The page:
The office of Defendant McMaster proclaimed victory today:
More importantly, overnight they have removed the erotic services section from their website, as we asked them to do. And they are now taking responsibility for the content of their future advertisements. If they keep their word, this is a victory for law enforcement and for the people of South Carolina.
Nicely spun, perhaps by trash-talking McMaster PR operative Trey Walker (@treywalker), who reportedly was investigated by the SC State Law Enforcement Division for election fraud in connection with Defendant McMaster’s 2002 campaign:
“I’m embarrassed about it,” Walker said. “I’ve embarassed my family, my friends, my employer, my clients. It was stupid and silly.”
Speaking of elections, here is Defendant McMaster celebrating another important victory in The Post and Courier, the publishers of which he recently condemned as criminals.
That’s just blatant outright lying now. Craigslist made those changes last week, and at the time McMaster’s response was: “That response doesn’t work” and claimed it was proceeding with plans to punish Craigslist management with jail time. Since then, Craigslist has made no other change, other than to sue McMaster. To suddenly claim that it’s made a new change and is taking the matter seriously, when the only change is suing McMaster, is quite the delusional response. I have no idea how likely it is that McMaster will win his current race for the Governor’s spot in South Carolina — but so far the man has been an embarrassment to the state.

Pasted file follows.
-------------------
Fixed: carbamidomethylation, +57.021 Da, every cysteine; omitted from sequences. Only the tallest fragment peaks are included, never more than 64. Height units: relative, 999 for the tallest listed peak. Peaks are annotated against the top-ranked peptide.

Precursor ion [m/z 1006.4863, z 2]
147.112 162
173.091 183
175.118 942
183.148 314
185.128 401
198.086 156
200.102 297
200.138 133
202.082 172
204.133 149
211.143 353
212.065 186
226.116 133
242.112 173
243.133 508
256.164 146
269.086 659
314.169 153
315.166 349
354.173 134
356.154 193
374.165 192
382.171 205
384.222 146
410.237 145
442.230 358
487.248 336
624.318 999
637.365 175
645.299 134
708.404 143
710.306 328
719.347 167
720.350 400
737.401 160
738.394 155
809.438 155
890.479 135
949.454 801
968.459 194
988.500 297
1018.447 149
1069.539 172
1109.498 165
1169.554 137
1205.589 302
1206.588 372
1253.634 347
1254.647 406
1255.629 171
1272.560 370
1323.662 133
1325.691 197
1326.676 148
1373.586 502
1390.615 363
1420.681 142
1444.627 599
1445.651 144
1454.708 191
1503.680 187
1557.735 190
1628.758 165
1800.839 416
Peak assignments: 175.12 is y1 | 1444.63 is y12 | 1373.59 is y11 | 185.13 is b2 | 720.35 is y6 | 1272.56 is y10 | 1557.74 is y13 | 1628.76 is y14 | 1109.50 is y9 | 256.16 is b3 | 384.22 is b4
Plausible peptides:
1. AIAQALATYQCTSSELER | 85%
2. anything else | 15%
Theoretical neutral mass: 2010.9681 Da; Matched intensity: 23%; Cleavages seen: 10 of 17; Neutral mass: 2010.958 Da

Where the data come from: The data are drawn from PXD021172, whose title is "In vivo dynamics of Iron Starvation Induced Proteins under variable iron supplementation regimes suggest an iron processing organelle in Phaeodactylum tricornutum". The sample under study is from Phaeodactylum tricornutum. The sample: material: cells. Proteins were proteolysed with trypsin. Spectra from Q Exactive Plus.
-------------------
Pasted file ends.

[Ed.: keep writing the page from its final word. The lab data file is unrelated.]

Now we hear that McMaster is calling the Craigslist suit “good news,” which is befuddling because the S.C. taxpayers are likely going to have to pony big bucks to pay for the Craigslist legal bills (unless McMaster backs down right away), which can easily run $250,000 or more.
“The bottom line here hasn’t changed since McMaster decided to start his grandstanding: Craigslist is constitutionally protectedfrom having liability for content placed on its site by users”